One of the worst kept secrets in Montgomery County is just how much of Whitman's offense centers on fullback Pat Lazear. After all, it's not exactly something Lazear could hide after scoring seven touchdowns in the Vikings' last two games.
But opposing defenses are quickly finding out that keying on Lazear isn't quite as effective anymore with the development of quarterback Greg Kingscott adding a new wrinkle into the Vikings' offense.
Kingscott was a model of efficiency during a 47-7 win over Bethesda-Chevy Chase (4-2) on Friday, completing 9 of 11 passes for 102 yards and a touchdown. He threw the ball to five different receivers and completed his first six passes of the game as the Vikings (3-3) rolled to a 28-7 halftime lead.
The Vikings came out throwing on the first two drives, which cleared the running lanes for Lazear, who ran for three first-half touchdowns.
"Most of the time teams key on me," Lazear said. "But when Greg does that it opens things up for me and they never expect him to do that. So Greg can just throw all over teams."
A Nice Recovery
When Gaithersburg quarterback Rodney Mickens went down with an ankle injury during the fourth quarter against Northwest on Sept. 30, the prospects of a quick return looked bleak at best when he showed up the next day with crutches and an air cast.
But by Monday he was in a walking splint, by Tuesday he said he was ready to practice and by Wednesday he was walking through plays with the team. The rain postponed the Trojans' game against Churchill from Oct. 7 to Oct. 10, and Mickens was able to line up behind center with a few extra days of rest behind him.
Though his role was somewhat limited because of Gaithersburg's effective ground game, Mickens finished 3 of 5 passing for 68 yards and a score in a 28-14 win over Churchill. Then in a 47-3 win over Walter Johnson on Friday he completed 4 of 7 passes for 90 yards and a touchdown.
Kephart said he won't overload Mickens with too many responsibilities, especially while he's still only about 90 percent recovered from his injury. But his mere presence in the huddle served as a morale booster for his teammates.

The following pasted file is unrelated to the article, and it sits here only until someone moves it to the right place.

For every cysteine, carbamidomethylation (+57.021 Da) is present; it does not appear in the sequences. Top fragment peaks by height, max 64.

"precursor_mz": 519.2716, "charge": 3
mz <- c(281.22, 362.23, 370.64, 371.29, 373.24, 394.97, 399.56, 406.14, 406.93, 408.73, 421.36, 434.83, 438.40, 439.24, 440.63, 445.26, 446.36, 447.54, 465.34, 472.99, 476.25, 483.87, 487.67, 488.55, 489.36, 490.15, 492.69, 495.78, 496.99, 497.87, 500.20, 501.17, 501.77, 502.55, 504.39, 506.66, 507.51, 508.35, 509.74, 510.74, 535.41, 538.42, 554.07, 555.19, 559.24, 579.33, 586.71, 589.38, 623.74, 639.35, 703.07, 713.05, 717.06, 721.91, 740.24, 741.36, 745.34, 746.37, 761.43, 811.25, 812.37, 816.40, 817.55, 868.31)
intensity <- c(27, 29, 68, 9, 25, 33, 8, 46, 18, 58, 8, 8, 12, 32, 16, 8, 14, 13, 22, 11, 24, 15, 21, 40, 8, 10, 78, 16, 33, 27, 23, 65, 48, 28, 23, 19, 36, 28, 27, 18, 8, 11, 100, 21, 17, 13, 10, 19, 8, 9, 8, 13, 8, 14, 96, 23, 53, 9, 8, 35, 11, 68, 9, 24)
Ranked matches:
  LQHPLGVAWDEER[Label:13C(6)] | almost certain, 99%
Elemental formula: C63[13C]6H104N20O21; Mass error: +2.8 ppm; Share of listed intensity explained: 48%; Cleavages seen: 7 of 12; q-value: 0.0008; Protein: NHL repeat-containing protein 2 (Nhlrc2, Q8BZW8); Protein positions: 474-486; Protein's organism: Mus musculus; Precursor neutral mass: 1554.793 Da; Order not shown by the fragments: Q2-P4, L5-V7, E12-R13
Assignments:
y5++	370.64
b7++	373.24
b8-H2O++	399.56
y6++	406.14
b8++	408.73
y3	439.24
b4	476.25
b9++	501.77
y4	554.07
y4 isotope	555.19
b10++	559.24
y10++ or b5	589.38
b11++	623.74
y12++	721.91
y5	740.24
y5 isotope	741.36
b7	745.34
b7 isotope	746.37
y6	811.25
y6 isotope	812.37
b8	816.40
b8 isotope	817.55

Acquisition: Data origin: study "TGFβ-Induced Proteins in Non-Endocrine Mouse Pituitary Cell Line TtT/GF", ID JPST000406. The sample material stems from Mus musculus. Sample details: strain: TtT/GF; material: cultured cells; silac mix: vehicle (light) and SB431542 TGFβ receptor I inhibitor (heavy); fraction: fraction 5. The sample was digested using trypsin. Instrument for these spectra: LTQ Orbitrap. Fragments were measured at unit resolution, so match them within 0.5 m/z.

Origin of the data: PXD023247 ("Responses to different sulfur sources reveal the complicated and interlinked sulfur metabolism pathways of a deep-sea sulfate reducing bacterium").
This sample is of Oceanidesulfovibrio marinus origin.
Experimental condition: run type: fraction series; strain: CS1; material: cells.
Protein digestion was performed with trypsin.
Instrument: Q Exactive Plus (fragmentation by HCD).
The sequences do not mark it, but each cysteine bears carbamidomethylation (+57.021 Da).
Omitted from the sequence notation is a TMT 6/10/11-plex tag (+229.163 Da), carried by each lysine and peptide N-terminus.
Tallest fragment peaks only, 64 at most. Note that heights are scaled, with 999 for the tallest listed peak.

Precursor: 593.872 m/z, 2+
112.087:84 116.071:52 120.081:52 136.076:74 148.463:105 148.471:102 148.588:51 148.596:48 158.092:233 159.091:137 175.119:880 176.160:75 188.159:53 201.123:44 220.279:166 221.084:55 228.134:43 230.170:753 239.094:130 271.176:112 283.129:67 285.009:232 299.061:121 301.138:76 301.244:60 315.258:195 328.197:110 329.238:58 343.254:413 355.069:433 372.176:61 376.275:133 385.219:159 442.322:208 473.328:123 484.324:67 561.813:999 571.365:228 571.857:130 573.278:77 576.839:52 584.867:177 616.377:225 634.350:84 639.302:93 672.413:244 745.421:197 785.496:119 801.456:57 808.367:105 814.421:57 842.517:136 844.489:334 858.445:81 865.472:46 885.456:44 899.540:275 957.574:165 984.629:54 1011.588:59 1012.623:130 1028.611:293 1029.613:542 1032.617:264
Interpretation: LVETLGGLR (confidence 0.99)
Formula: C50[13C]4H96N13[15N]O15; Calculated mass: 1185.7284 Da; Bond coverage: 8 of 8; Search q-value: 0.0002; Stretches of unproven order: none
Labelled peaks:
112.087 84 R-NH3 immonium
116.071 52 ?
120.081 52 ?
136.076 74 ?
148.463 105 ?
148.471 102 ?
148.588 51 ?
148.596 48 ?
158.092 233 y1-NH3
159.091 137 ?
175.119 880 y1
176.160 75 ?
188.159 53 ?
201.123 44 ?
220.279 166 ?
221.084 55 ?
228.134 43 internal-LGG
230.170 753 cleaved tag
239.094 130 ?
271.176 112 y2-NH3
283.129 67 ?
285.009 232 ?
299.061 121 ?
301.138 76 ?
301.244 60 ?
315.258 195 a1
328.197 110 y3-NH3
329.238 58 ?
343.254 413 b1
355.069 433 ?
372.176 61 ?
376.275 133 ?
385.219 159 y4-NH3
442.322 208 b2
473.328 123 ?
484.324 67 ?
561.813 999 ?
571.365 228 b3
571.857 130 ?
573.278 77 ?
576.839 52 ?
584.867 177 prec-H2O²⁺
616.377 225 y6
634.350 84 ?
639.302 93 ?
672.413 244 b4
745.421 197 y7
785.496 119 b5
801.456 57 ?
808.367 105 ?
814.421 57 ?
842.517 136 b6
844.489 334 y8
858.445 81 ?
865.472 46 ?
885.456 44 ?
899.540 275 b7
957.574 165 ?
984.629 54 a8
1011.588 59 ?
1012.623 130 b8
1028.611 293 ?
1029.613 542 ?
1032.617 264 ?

"He's only a junior, but other than one or two other guys on the team he's the biggest leader we've got," Coach Kreg Kephart said of Mickens. "Part of it is the position he plays and part of it is his personality. He's just a natural-born leader."
Still a Contender
Despite losing nine offensive starters from last year's regional finalist team, Churchill is right back in the thick of the playoff chase after a 17-0 win over Springbrook on Friday.
There are a number of encouraging signs for the Bulldogs (3-3), not the least of which is the play of senior quarterback Greg Goldberg, who is proving himself in his first year as a starter. Goldberg, at only 5 foot 7 and 150 pounds, has completed 61 of 113 passes this season for 726 yards and nine touchdowns. Against Springbrook (3-3) he was 13 of 24 for 123 yards and a score.
Goldberg is thriving under the college-style, multiple-set offense installed by first-year offensive coordinator Gunnard Twyner, a veteran of both the NFL and the Arena Football League. The offense has kept things fresh for Churchill, allowing them to utilize different schemes from one game to the next and giving the receivers more freedom to adjust their routes on the fly depending on what look the defense is showing.
"I think they enjoy the fresh factor," Coach Jamie Collins said. "We don't have the big 250-pound or 300-pound lineman that can just bowl you over and play smash-mouth football. We have smart linemen, athletic receivers and a quarterback who can throw the ball on the run and hit the open receiver. They're excited that we're playing to our strengths."